Selected Usages

“Best Steps”: An Example of the Legalistic Mind at Work

I use “legalistic” to mean like a lawyer, but bad. The legalistic mind exhibits various traits. It’s cravenly risk-averse. And it’s addicted to hair-splitting. But now we’ll focus on another trait, the lack of semantic acuity. Behold this EDGAR artifact: It’s unexceptional. The phrase reasonable steps is an alternative to reasonable efforts. The worst you can say about it is … Read More

Beware Overuse of the “Acting as Independent Contractor” Provision

I’d like to report overuse of the “acting as independent contractor” provision. Here’s the version that makes sense: The parties intend that the Consultant will be an independent contractor. It makes it clear that the parties intend that an individual who is providing services to a company won’t be an employee of the company. (It uses language of intention because … Read More

Another English “Endeavours” Opinion

Thanks to this blog post by Mark Anderson, I learned of a new English court opinion on endeavours provisions in a case before the Technology and Construction Court. O frabjous day! (Not really.) The opinion in question is CIS General Insurance Ltd v IBM United Kingdom Ltd [2021] EWHC 347 (TCC) (here). At issue was whether someone had taken “all … Read More

More Boilerplate Redundancy: Expressing Both the “Entire Agreement” Concept and the “Merger” (or “Integration”) Concept

Let’s look at “entire agreement” provisions. Or maybe you call them “merger” provisions. Or “integration” provisions. Whatever. Guidance Consider this boilerplate provision offered in Commercial Contracts: Strategies for Drafting and Negotiating (Vladimir R. Rossman & Morton Moskin eds., 2d ed. 2021) § 26.04[C]: Entire Agreement. The Contract represents the entire and complete understanding of the parties with respect to its … Read More

How to Express Not Complying with the Law

How do you express the concept of not complying with the law, but without expressing it in the negative? (In other words, without using not, or fails to, or the prefix non-, as in noncompliance.) Here are some verbs you could use: violates, breaches, contravenes, infringes, breaks. But which should you use? If it’s a popularity contest, here’s a rough … Read More

An Example of Industry-Wide Elegant Variation: Ways of Saying Keep Confidential Information to Yourself

I’ve written previously about “elegant variation.” Here’s what I said in this 2015 post: Elegant variation—going out of your way to avoid using the same word or phrase twice—is never a good idea. It’s particularly unfortunate in contract drafting, in which tone plays no part. If you wish to convey the same meaning, use the same word. If you think … Read More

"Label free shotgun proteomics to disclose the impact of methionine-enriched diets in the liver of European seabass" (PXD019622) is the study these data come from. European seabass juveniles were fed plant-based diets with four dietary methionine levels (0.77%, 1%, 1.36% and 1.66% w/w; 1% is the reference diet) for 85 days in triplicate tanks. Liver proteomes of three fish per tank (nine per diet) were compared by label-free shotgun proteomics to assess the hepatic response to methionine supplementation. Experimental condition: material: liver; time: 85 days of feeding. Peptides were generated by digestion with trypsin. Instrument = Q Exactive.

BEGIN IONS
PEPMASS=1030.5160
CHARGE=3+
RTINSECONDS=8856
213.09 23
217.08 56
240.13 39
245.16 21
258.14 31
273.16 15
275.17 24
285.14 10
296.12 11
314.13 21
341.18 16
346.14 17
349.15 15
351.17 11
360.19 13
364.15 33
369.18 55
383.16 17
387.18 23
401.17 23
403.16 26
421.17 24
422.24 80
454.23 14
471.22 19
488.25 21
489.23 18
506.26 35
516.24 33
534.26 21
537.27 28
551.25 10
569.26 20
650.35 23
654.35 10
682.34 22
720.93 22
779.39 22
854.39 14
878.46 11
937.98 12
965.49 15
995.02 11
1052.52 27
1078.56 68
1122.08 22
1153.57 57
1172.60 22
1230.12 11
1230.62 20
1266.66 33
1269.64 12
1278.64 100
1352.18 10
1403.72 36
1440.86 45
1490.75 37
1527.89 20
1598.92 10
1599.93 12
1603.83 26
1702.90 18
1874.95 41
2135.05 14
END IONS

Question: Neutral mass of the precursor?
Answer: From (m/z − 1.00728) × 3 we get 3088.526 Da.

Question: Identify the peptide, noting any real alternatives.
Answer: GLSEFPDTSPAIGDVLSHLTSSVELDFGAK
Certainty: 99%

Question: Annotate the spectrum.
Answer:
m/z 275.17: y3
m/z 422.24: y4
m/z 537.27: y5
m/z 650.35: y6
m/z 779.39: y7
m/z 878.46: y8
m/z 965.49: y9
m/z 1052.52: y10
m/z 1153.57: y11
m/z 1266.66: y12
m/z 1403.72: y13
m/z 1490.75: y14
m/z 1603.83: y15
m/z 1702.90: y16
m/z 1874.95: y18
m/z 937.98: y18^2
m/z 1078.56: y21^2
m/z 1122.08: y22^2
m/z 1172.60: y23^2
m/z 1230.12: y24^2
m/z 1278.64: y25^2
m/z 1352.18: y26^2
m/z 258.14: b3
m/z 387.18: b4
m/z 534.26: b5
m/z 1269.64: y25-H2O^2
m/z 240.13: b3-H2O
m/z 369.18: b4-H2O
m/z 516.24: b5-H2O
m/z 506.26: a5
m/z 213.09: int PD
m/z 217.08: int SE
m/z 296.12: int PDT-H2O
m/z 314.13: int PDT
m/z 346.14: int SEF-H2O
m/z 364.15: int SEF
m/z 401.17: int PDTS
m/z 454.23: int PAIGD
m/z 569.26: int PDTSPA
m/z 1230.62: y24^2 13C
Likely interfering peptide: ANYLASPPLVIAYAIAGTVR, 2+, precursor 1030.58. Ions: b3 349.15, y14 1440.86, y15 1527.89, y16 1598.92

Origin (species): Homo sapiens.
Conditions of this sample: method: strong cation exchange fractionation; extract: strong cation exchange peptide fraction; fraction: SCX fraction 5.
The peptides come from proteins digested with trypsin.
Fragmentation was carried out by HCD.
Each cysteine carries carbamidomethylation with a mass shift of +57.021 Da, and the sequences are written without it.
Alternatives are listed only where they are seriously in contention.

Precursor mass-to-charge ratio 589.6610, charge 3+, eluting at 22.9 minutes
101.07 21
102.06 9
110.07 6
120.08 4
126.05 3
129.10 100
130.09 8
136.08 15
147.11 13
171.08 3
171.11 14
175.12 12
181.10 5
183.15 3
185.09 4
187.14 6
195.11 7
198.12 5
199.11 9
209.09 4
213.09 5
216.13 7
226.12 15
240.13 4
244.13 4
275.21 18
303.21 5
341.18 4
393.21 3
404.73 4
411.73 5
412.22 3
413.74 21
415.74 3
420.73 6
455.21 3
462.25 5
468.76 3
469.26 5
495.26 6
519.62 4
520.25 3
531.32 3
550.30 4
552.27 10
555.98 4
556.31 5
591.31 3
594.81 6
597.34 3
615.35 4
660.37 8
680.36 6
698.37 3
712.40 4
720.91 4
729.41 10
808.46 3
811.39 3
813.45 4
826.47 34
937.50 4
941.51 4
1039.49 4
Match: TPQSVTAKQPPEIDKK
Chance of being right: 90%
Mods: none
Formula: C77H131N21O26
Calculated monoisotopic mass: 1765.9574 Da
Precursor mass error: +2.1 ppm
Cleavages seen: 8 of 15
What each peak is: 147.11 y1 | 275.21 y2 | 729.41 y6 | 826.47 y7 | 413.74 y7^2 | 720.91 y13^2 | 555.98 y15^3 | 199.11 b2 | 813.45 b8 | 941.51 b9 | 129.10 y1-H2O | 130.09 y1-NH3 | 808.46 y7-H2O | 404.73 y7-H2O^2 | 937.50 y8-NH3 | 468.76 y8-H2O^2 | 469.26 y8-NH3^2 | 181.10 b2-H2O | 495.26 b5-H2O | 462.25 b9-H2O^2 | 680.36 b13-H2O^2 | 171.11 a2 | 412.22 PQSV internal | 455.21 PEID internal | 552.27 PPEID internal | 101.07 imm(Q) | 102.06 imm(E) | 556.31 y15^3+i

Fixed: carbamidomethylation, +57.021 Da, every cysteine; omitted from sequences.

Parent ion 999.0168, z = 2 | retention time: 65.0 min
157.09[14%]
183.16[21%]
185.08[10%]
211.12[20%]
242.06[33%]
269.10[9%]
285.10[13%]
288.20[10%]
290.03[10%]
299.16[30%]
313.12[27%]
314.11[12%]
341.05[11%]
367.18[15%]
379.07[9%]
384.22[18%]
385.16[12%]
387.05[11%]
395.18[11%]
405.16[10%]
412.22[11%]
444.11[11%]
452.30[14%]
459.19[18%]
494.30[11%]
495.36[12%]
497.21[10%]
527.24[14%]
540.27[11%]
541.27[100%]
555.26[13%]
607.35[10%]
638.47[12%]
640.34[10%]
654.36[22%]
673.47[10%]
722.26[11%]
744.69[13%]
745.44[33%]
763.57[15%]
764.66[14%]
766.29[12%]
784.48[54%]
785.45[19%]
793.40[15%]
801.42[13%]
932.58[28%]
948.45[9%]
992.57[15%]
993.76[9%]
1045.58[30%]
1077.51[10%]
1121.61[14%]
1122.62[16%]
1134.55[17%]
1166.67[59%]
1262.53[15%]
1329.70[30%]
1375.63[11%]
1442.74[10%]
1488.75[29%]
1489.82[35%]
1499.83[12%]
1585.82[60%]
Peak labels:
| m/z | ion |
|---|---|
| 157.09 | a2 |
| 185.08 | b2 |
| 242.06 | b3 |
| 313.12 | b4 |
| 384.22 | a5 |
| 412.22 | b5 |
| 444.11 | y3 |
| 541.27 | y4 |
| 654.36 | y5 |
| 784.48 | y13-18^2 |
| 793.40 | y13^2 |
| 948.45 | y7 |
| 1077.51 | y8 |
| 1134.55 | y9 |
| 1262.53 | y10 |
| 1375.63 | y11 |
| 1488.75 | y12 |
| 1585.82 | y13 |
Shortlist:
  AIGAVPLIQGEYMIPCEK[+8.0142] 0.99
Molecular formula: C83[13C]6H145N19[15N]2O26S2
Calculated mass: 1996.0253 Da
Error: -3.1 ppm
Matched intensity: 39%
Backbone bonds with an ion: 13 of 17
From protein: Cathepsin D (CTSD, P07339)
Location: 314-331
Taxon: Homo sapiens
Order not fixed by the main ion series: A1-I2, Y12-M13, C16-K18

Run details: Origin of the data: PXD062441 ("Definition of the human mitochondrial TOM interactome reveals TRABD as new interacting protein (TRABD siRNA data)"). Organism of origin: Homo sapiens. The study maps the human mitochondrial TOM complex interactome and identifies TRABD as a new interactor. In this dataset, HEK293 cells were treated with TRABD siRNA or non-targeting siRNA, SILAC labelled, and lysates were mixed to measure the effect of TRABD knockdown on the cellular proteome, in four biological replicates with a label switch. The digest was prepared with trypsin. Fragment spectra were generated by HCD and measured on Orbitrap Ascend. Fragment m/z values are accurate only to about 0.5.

A Case Study in Jargon: “The Principle of Least Privilege”

In my role as LegalSifter‘s chief content officer, I’ve been looking into provisions relating to information security. In the process, I’ve encountered some new jargon. (I use the word jargon as shorthand for unhelpful terms of art.) One example has stood out—the phrase principle of least privilege, sometimes truncated to just least privilege. Here’s an example: There’s a good chance … Read More

A User of “States” Instead of “Represents and Warrants” Reveals His Identity!

Of the recommendations in MSCD, none strikes terror in the hearts of traditionalists more than using states instead of represents and warrants, and statements of fact instead of representations and warranties. (Well, it’s probably a tie between that and—brace yourselves—dispensing with the defined term this Agreement. Gasp.) But my recommendation that you use states comes with a health warning: Whether … Read More

Termination for Cause Belongs Only in Employment Agreements

The concept of termination for cause occurs in employment agreements. That’s where it belongs—don’t put it in other kinds of contracts. Here’s an example of a definition of “Cause” from an employment agreement:   And here, from a manufacturing services agreement, is a section referring to termination for cause: In employment agreements, the concept of termination for cause takes the … Read More


A few days ago I encountered the word coterminous for the first time … ever? Of course, it was in a contract. Here’s the Blacks Law Dictionary definition: coterminous (koh-tər-mə-nəs) adj. (18c) 1. (Of ideas or events) coextensive in time or meaning <Judge Smith’s tenure was coterminous with Judge Jasper’s>. Is coterminous a worthwhile term of art, or is it … Read More